This Is How Hip Hop Producers Can Be Successful in the Music Industry

Warzone Beat Battle

BeatMaker80

RB Productions
Battle Points:
8
#23
Whoa, this topic hits so close to home. I've been in the music business for about 25 years now (not consecutively...had to do the life/job/family thing). I have some fairly notable placements with underground artists such as Rapper Big Pooh formerly of Little Brother, Chandon of the J.U.S.T.I.C.E league, Skyzoo, Boog Brown, top 4 finalists in the hnhh.com Phryme Remix contest, and a fairly popular web series TV placement on blacknsexytv.net to name a few.

Although I am extremely grateful for these opportunities, none of them were profitable. Also another thing I should note and perhaps some of you can identify with this too... I wasn't in a position to leverage these opportunities at the time they were presented. Ever heard of the saying "You gotta strike while the iron's hot"? Well, that saying is true as hell! See, it's one thing to produce a "product" that is good, well packaged, in demand and able to be marketed. It is an entirely different animal to know you have a basket of sweet fruit that people at the market will buy but have no way to get it there. That's the proverbial position that I was in. I had a small buzz going but I didn't follow through the way that I should've because I couldn't be all the places that I needed to be, when I needed to be there. You have to be able to deliver on demand and my creation process is not one that yields an endless supply of beats. I take a more personalized approach with production so the rate of songs I produce may be a lot less than other producers that have catalogs with hundreds or even thousands of beats. If you wanna get in the game, you gotta be ready to play and although I had a cool little buzz, I simply wasn't ready. See a lot of people want success but actually being ready for success is a whole different story. I had a full time career in IT that paid my bills and took care of my son at the time. I couldn't just take off work, hop on a plane to go to another state just to meet with an artist/label/company to discuss something that potentially may or may not happen with my music. In my mind I couldn't justify jeopardizing my full time career in which my money was virtually guaranteed for the "lucky break" or "potential" of the big pay off in music.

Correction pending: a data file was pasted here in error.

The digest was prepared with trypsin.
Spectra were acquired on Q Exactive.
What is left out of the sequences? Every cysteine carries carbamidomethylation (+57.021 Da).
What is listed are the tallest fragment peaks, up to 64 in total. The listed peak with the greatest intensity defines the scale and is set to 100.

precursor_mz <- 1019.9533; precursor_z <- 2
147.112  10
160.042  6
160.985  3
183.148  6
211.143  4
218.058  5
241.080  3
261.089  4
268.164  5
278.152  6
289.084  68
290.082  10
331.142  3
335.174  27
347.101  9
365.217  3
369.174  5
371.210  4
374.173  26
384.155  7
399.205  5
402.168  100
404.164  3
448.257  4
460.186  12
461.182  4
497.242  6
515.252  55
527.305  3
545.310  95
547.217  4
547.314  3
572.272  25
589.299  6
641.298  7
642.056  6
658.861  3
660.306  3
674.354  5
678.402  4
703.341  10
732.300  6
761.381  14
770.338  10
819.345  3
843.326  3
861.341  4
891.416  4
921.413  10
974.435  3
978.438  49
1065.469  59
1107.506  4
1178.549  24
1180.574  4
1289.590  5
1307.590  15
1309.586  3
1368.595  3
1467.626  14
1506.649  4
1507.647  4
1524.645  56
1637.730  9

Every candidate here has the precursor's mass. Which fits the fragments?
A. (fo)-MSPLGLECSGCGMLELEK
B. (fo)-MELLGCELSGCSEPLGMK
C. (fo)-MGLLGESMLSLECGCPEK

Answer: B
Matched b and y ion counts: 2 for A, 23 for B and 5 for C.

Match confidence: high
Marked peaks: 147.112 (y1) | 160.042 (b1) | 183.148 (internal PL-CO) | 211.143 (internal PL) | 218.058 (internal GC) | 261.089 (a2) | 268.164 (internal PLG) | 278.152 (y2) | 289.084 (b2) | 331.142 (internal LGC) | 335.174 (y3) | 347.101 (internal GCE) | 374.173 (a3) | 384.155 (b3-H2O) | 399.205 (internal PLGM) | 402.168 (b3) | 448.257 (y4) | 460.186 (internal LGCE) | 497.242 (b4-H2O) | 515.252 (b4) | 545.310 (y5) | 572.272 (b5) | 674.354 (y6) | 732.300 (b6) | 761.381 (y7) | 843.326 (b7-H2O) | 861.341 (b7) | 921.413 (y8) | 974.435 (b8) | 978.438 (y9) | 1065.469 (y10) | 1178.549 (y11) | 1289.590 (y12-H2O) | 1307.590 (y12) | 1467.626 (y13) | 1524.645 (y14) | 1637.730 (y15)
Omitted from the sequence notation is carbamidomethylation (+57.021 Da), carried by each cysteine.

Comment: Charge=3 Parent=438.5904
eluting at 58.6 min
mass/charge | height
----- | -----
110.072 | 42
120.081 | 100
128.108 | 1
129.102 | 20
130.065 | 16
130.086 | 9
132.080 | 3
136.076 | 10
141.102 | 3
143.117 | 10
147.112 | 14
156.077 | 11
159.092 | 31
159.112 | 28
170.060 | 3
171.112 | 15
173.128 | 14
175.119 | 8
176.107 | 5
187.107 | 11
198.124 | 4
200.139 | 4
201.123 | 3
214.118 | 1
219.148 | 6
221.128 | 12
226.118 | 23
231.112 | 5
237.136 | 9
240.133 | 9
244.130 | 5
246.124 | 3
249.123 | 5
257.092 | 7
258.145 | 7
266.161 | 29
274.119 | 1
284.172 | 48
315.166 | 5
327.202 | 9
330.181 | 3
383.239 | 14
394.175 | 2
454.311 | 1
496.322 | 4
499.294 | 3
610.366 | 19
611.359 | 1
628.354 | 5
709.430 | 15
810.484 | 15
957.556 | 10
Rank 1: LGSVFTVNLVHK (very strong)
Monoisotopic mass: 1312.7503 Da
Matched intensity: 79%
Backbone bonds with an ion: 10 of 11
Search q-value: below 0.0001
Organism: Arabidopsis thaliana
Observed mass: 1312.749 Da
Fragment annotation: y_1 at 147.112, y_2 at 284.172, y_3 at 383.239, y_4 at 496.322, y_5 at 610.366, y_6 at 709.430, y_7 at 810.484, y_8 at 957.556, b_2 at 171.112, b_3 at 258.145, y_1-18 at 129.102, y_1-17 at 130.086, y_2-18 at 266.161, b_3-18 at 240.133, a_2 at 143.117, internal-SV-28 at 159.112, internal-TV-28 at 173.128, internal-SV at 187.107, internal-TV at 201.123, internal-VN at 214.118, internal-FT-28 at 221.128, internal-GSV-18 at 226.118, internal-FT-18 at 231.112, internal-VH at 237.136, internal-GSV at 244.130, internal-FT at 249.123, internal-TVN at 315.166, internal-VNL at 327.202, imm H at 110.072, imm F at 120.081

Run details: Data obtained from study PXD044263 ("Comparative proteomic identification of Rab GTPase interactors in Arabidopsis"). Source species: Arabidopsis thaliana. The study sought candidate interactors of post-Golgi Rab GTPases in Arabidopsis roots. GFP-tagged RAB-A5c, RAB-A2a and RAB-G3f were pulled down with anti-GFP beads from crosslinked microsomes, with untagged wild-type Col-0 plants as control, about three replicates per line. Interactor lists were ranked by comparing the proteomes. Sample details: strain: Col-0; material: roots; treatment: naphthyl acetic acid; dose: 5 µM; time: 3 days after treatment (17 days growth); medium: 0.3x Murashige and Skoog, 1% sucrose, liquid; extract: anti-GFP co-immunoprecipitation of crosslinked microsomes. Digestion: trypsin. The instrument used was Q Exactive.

I don't think people hear this side of the story often enough and I feel that if more artists were able to overcome some of these issues that I just mentioned that many more would see the success that their music deserves.

Peace.
Facts!!!
 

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